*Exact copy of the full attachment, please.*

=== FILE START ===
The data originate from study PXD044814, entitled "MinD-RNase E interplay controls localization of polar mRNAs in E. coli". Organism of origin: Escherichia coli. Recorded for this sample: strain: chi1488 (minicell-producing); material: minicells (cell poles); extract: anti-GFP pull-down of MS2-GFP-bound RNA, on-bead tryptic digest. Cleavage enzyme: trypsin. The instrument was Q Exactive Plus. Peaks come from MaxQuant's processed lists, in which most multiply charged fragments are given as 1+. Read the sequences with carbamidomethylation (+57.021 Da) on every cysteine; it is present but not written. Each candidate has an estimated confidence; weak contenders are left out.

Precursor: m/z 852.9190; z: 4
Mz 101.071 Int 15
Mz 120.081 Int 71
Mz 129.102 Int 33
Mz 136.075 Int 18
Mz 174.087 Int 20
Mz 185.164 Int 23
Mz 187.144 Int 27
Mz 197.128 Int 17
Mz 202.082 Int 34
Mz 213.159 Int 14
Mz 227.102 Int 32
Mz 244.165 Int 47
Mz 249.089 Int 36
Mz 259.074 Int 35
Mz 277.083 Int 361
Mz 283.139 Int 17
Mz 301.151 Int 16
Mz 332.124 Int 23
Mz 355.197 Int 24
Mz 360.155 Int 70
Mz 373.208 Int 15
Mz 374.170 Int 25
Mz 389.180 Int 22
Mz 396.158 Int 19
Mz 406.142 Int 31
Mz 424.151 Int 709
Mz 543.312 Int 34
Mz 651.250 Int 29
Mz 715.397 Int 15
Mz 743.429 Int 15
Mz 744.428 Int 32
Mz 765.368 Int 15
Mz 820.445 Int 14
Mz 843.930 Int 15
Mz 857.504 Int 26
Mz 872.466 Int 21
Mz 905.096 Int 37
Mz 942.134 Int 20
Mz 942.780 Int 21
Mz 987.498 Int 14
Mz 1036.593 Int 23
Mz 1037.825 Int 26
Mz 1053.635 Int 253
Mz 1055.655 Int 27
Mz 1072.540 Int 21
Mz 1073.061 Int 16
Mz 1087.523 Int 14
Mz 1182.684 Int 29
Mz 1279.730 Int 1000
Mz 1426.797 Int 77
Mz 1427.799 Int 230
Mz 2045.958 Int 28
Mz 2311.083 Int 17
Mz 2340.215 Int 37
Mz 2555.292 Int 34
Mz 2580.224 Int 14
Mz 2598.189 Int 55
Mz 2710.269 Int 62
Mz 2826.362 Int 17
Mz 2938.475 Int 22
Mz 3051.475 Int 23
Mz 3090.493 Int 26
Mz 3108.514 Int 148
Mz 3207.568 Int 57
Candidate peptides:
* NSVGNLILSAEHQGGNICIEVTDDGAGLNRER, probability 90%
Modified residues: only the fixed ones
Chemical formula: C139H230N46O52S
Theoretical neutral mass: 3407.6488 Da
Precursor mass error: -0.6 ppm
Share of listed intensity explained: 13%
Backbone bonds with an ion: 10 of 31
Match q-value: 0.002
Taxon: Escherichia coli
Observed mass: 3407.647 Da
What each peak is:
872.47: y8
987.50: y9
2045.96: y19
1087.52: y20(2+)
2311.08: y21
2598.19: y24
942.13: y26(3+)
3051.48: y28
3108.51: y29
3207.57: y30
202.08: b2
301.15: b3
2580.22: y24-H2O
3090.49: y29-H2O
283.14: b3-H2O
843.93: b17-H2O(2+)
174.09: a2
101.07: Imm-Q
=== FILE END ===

The data originate from study PXD044814, entitled "MinD-RNase E interplay controls localization of polar mRNAs in E. coli". Organism of origin: Escherichia coli. Recorded for this sample: strain: chi1488 (minicell-producing); material: minicells (cell poles); extract: anti-GFP pull-down of MS2-GFP-bound RNA, on-bead tryptic digest. Cleavage enzyme: trypsin. The instrument was Q Exactive Plus. Peaks come from MaxQuant's processed lists, in which most multiply charged fragments are given as 1+. Read the sequences with carbamidomethylation (+57.021 Da) on every cysteine; it is present but not written. Each candidate has an estimated confidence; weak contenders are left out.

Precursor: m/z 852.9190; z: 4
Mz 101.071 Int 15
Mz 120.081 Int 71
Mz 129.102 Int 33
Mz 136.075 Int 18
Mz 174.087 Int 20
Mz 185.164 Int 23
Mz 187.144 Int 27
Mz 197.128 Int 17
Mz 202.082 Int 34
Mz 213.159 Int 14
Mz 227.102 Int 32
Mz 244.165 Int 47
Mz 249.089 Int 36
Mz 259.074 Int 35
Mz 277.083 Int 361
Mz 283.139 Int 17
Mz 301.151 Int 16
Mz 332.124 Int 23
Mz 355.197 Int 24
Mz 360.155 Int 70
Mz 373.208 Int 15
Mz 374.170 Int 25
Mz 389.180 Int 22
Mz 396.158 Int 19
Mz 406.142 Int 31
Mz 424.151 Int 709
Mz 543.312 Int 34
Mz 651.250 Int 29
Mz 715.397 Int 15
Mz 743.429 Int 15
Mz 744.428 Int 32
Mz 765.368 Int 15
Mz 820.445 Int 14
Mz 843.930 Int 15
Mz 857.504 Int 26
Mz 872.466 Int 21
Mz 905.096 Int 37
Mz 942.134 Int 20
Mz 942.780 Int 21
Mz 987.498 Int 14
Mz 1036.593 Int 23
Mz 1037.825 Int 26
Mz 1053.635 Int 253
Mz 1055.655 Int 27
Mz 1072.540 Int 21
Mz 1073.061 Int 16
Mz 1087.523 Int 14
Mz 1182.684 Int 29
Mz 1279.730 Int 1000
Mz 1426.797 Int 77
Mz 1427.799 Int 230
Mz 2045.958 Int 28
Mz 2311.083 Int 17
Mz 2340.215 Int 37
Mz 2555.292 Int 34
Mz 2580.224 Int 14
Mz 2598.189 Int 55
Mz 2710.269 Int 62
Mz 2826.362 Int 17
Mz 2938.475 Int 22
Mz 3051.475 Int 23
Mz 3090.493 Int 26
Mz 3108.514 Int 148
Mz 3207.568 Int 57
Candidate peptides:
* NSVGNLILSAEHQGGNICIEVTDDGAGLNRER, probability 90%
Modified residues: only the fixed ones
Chemical formula: C139H230N46O52S
Theoretical neutral mass: 3407.6488 Da
Precursor mass error: -0.6 ppm
Share of listed intensity explained: 13%
Backbone bonds with an ion: 10 of 31
Match q-value: 0.002
Taxon: Escherichia coli
Observed mass: 3407.647 Da
What each peak is:
872.47: y8
987.50: y9
2045.96: y19
1087.52: y20(2+)
2311.08: y21
2598.19: y24
942.13: y26(3+)
3051.48: y28
3108.51: y29
3207.57: y30
202.08: b2
301.15: b3
2580.22: y24-H2O
3090.49: y29-H2O
283.14: b3-H2O
843.93: b17-H2O(2+)
174.09: a2
101.07: Imm-Q